Caption: Amazon is soliciting bids for the home of a second headquarters complex that could encompass eight million square feet of space and house 50,000 employees. Courtesy photo.

This week, when Amazon receives bids from cities around the nation hoping to land the online retailing giant’s second headquarters complex, the Santa Clarita Valley will be among the options.

The Los Angeles Economic Development Corp. is submitting a unified bid with several possible locations.

“Based on Amazon’s express criteria, as described in the RFP released from its Office of Economic Development, as well as what we know about Amazon’s business and workforce, we believe that our region has all the assets to develop, deliver and execute on a successful proposal,” said Mark Ridley Thomas, chairman of the Los Angeles County Board of Supervisors, and LAEDC CEO Bill Allen, in a letter to regional economic development leaders, including the Santa Clarita Valley Economic Development Corp. last month convening a meeting to coordinate L.A.’s bid.

SCVEDC is joining forces with its Los Angeles counterpart to present a proposal to Amazon which includes several other potential sites in Los Angeles County, according to president and CEO Holly Schroeder.

“We certainly are participating in this process, and believe that the Santa Clarita Valley is a leading location in the L.A. region, given the availability of land, workforce and business friendliness,” she said.

At stake are more than $5 billion that Amazon plans to invest in building a second headquarters for as many as 50,000 employees. Construction and ongoing operations could create tens of thousands of additional jobs and tens of billions of dollars in additional investment in the surrounding community. Bids are due Thursday.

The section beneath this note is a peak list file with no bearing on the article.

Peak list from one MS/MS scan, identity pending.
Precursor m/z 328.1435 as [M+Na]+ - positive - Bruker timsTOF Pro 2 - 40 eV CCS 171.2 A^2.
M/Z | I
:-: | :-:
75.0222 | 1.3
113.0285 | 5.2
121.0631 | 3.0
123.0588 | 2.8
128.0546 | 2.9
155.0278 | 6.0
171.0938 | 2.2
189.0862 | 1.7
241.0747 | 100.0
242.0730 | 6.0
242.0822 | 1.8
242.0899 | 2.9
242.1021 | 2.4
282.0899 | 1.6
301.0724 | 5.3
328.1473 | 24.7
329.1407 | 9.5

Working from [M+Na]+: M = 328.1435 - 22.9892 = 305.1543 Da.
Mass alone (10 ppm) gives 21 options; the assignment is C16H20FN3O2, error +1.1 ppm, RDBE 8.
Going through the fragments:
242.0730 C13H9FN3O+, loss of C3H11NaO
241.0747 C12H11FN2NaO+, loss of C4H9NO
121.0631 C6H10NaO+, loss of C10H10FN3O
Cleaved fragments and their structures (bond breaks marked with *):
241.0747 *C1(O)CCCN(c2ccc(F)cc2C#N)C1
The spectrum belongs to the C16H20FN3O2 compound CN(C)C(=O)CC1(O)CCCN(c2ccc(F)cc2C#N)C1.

In choosing the location for HQ2, Amazon said it prefers a metropolitan area with more than one million people, a stable and business-friendly environment, urban or suburban locations with the potential to attract and retain strong technical talent, and communities that “think big and creatively when considering locations and real estate options.”

The company said the complex could ultimately encompass up to eight million square feet of space, starting with at least 500,000 square feet.

In the SCV, only FivePoint Holding’s Newhall Ranch, with its projected 11.5 million square feet of commercial space, is large enough to meet those space demands. The company also is developing the Great Parks Neighborhood in Irvine and San Francisco Shipyard and Candlestick Point.

“If Amazon is considering a second West Coast home, California for many reasons is the best place to build it,” said Emile Haddad, chairman and CEO of FivePoint.

“FivePoint has the land and the ability to help make this happen in all three of our markets, including the Santa Clarita Valley at Newhall Ranch. Of course we’re interested and we stand ready to do whatever it takes to help bring Amazon to the state.”

L.A.’s bid is one of at least 50 proposals Amazon is likely to receive from around the country, with Irvine and San Diego also pitching Southern California locations, and it’s seen by some analysts as a longshot at best.

Moody’s Analytics ranked metro areas based on Amazon’s criteria and economic factors. Austin, Texas ranked first, followed by Atlanta, Philadelphia, Rochester, N.Y., and Pittsburgh. Los Angeles did not make the top ten in the ranking by the economics research arm of Moody’s Corp., which looked at business environment, human capital, cost, quality of life, and transportation.

Nor did Los Angeles make it onto CNN’s list of eight cities that fit Amazon’s needs.

Results like that, along with the fact that Amazon may not want both headquarters on the West Coast, have fueled doubts about L.A.’s bid. LA Weekly’s story on the subject carried the headline, “There Is No Way in Hell Amazon HQ Is Coming to L.A.,” citing the area’s high housing costs, high state income tax and the city’s gross receipt tax (the last of which is not a factor in Santa Clarita).

Schroeder is aware that California has the perception of being not particularly business-friendly, and part of the work of the SCVEDC is to dispel that myth.

“California has been labeled as not being business friendly,” she said. “So, we need to overcome that perception. I think a company like Amazon will consider other factors. We need to emphasize the entirety of the package – the cultural element that would contribute to their success if they were in the L.A. region.”

About the author

Patrick Mullen

Patrick Mullen

Patrick Mullen grew up in Syracuse, N.Y., and moved to Santa Clarita from Cleveland in 2016. He covered the business side of health care for 15 years.